Thursday, May 23, 2013
By BOB HUMPHREY
This is it. You've finally decided on that out-of-state guided hunt. You've picked an outfitter, booked the hunt and now face months of anticipation. Fortunately, there's much you can do in the interim and on the hunt to improve your experience by avoiding some of the more common mistakes. I speak with authority because I've certainly made my share, but managed to learn from at least some of them.
Use good equipment. This could be the trip of a lifetime. Buy good stuff and practice until you are proficient with it.
Spend as much on your scope as you do on your gun. Off the shelf, most modern firearms should shoot stock ammo in groups tighter than most hunters are capable of accomplishing under average field conditions. But most opportunities come under sub-optimal conditions, like low light, which is where good optics really make a difference. You may be able to shoot lights-out off a bench rest, but in the waning minutes of daylight, you can't hit what you can't see.
Sight in your gun/bow upon arrival. Much can happen in transit, particularly when traveling by air. I once arrived late on a Saskatchewan hunt due to plane delays. My guide told us to grab our gear and get ready to go. "Not until I've had a chance to shoot my gun on the range," I replied. He became more insistent until I finally told him I'd skip the afternoon hunt if need be, but I wasn't hunting until I shot my gun on the range. It was a good thing I did too because the scope had been knocked off zero in transit.
That brings up another point. Make sure you bring enough ammo. It may only be a one-deer hunt, which should only take one shot, right? Not necessarily, especially if you're conscientious about re-sighting. I experienced more air travel woes on a Texas hunt several years ago. It took nearly 20 rounds to get my rifle back on target. Don't count on being able to find extra rounds at your destination, especially if you're particular about matching specific loads.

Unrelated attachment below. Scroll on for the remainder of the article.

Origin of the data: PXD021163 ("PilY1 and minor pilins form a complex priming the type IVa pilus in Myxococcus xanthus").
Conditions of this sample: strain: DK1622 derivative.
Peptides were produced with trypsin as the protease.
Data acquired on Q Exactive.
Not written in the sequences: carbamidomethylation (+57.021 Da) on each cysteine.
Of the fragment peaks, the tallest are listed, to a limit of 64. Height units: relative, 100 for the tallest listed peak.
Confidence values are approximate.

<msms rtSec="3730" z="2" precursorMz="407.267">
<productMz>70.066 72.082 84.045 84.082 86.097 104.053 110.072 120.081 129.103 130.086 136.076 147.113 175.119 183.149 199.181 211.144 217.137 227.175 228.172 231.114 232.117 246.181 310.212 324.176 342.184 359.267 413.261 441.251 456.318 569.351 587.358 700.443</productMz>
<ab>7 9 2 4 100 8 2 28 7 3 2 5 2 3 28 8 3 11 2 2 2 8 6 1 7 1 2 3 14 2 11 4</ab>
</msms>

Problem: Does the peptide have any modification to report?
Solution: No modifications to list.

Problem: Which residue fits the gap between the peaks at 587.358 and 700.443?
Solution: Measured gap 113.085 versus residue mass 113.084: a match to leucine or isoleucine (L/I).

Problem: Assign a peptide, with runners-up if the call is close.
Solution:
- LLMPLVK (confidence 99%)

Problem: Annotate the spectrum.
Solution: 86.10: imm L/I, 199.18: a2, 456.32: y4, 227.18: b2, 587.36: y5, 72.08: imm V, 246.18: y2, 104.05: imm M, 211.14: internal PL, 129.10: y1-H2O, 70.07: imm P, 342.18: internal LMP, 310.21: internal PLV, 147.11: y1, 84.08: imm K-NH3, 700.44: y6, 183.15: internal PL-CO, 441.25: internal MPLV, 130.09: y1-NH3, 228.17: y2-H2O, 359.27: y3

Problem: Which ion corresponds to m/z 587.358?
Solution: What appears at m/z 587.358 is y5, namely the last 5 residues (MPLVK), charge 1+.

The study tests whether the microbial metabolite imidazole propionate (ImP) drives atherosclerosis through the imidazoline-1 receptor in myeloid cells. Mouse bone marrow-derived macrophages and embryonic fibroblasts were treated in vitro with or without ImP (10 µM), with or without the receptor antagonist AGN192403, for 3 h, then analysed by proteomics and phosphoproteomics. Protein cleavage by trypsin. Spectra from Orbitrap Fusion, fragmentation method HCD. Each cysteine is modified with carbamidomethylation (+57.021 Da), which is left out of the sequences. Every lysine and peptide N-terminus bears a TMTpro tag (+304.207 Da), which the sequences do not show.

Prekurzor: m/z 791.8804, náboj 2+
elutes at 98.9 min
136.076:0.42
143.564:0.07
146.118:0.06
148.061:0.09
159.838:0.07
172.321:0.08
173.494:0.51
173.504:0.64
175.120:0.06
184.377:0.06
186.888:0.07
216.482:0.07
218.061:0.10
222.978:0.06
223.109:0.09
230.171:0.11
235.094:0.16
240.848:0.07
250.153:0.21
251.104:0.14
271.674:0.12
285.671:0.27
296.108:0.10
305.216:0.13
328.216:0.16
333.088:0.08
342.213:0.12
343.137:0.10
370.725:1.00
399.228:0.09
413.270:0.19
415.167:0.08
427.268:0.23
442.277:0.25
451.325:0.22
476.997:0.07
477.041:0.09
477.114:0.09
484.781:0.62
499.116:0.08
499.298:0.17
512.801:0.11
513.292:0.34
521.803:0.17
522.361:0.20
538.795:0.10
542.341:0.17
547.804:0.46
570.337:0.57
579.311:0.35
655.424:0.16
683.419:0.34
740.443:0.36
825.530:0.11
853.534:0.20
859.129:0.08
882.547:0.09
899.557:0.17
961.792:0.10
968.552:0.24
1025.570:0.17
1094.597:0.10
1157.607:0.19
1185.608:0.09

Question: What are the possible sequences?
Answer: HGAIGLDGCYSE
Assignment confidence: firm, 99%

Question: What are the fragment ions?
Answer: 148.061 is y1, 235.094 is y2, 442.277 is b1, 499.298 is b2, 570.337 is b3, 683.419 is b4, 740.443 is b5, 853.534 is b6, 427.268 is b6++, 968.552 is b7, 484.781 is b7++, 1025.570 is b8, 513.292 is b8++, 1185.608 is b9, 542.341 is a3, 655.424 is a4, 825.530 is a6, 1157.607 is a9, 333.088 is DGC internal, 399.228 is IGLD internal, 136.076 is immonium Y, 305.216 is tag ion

This goes double for arrows and broadheads. I once did a multi-species Texas hunt and would have been out of luck if I hadn't brought replacement blades. If you have space, bring an extra gun or bow.
Hope for the best but plan for the worst, particularly with regard to clothing. I didn't on my first Alabama turkey hunt. Figuring the Deep South would be warm, I packed only a lightweight base layer and breathable Trek-lite outerwear. Temps were in the low 40s and I froze my ... I got very cold. I've since hunted spring turkeys in Wyoming and Texas in the snow. Fortunately I was better prepared.
It can rain or snow almost anywhere in any season, and moisture saps body heat. Bring along some Gore-Tex rain wear just in case. If weight or space are an issue, at the very least, bring a set of lightweight, packable rain wear.
Don't guide the guide. Remember why you spent the extra money on a guided hunt rather than a do-it-yourself one. You're not just paying for transportation, access and amenities. You're paying for local knowledge. If you did your homework and picked a reputable outfitter, he should do you right.
Keep a positive attitude. Remember, it is the journey more than the conclusion that often defines a successful hunt. In any fair-chase hunt, the odds are firmly stacked against you. Enjoy the experience, and if you should be lucky enough to fill your tag, consider it icing on the cake.
Bob Humphrey is a freelance writer and registered Maine guide who lives in Pownal. He can be contacted at: